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South Africa vs Pakistan 2nd ODI Preview

Centurion has been a bitter sweet venue for both teams on this tour. South Africa got to enjoy a follow-on innings win in the test match there, while Pakistan handed out a comprehensive hiding in the T20 at the same venue. All this, along with the inconsistency that both teams have shown in the ODI arena of late, add to the unpredictability of the 2nd ODI.

The Proteas went into this ODI series the more nervous of the two teams since their coloured clothing exploits of the last two years or so have left a lot to be desired, but their opening win in Bloemfontein and the manner in which it was achieved will give the ODI setup much needed confidence to take with them for the rest of the series.

It’s been a period of active limited overs rebuilding since Gary Kirsten and his ensemble band of management took over in 2011. Local cynics might want to replace ‘rebuilding’ with ‘experimenting’, but they’ll be hoping the recent exploits of the likes of Colin Ingram, Farhaan Behardien, Rory Kleinveldt and Ryan McLaren will continue to convince themselves and the players that they are on the right track.

They will, of course, still be very mindful of the talent at Pakistan’s disposal. It is a team awash with more ODI experience than themselves and (as always) has the requisite talent among their batsmen and bowlers to make an impact in South African conditions

The conditions in Centurion should prove to be similar to the ones experienced in the first ODI. It’s historically a true surface for the limited overs fare, with a zippy outfield and the high highveld altitude adding a few metres to any batsmen willing to go airborne. It should also provide a bit of extra pace for the seamers, possibly encouraging a short delivery or two just to keep the batsmen’s footwork honest.

There could well be rain in the late afternoon/early evening, but it’s characteristic of the area in this time of year to be a short thunderstorm and not delay proceedings for too long. This means that Duckworth and Lewis could well be padded up to affect the game, possibly even the toss.

South Africa will be hoping their top order can continue the good form that they showed in the perfectly paced total in Bloemfontein.

AB de Villiers’ fledgling captaincy career has still to be tested properly in this series (the story of the last ODI didn’t exact demand any pressured or innovative decision-making) and he’s admitted that he still has nightmares about being suspended for slow over rates again. His leadership will still be under the critical spotlight until he’s shown definitive proof that he’s the man for the job.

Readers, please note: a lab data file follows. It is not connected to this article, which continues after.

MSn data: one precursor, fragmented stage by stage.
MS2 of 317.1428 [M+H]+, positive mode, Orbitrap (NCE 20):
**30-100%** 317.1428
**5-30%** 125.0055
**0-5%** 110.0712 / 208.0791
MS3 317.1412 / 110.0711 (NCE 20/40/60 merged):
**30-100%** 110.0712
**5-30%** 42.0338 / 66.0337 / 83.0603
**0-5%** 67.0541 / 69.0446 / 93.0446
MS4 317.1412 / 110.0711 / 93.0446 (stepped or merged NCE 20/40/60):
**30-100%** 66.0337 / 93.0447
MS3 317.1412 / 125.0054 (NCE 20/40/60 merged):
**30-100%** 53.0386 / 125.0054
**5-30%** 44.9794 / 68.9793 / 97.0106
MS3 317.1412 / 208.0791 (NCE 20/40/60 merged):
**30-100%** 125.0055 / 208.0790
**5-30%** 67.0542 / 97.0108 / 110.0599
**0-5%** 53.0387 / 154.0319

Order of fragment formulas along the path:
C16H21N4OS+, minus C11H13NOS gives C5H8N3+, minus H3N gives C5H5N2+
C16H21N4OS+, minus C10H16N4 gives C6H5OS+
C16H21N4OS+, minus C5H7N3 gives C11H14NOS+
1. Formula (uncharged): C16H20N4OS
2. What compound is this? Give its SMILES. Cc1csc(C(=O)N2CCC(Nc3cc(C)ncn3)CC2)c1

One of the criticisms of the team in recent ODIs has been their death bowling (something that was untested in Bloemfontein due to the match situation). It’s an area to watch, along with their collective composure in chasing targets.

Pakistan will just have to shrug off their bad day in Bloem and start afresh. Their seamers missed their lengths on Sunday, and the spinners couldn’t calm the innings down (especially spinners who weren’t Ajmal as the Protea batsmen seemed to show relief at not needing to read him).

While the issue of whether Kamran Akmal should open the batting or not has been dominating Pakistani armchair talk, that area of the team doesn’t seem to be in such a disastrous state as it is. Both Mohammad Hafeez and Nasir Jamshed got the cliched ‘start’ at a fine strike rate. They just couldn’t go on to anchor the innings (which surely can’t be the definition of what Kamran’s opening role would be).

One of the stereotyped Pakistani cricket characteristics is their inconsistency, a quality that seems to add to their romantic role ion the ICC stage. They will be keen to put the past behind them and exhibit their skills and test the inexperienced underbelly of this South African team (which, when it comes to the lower middle order and some of the bowlers, is far from a battle-hardened unit that Kirsten hopes it will be in the future).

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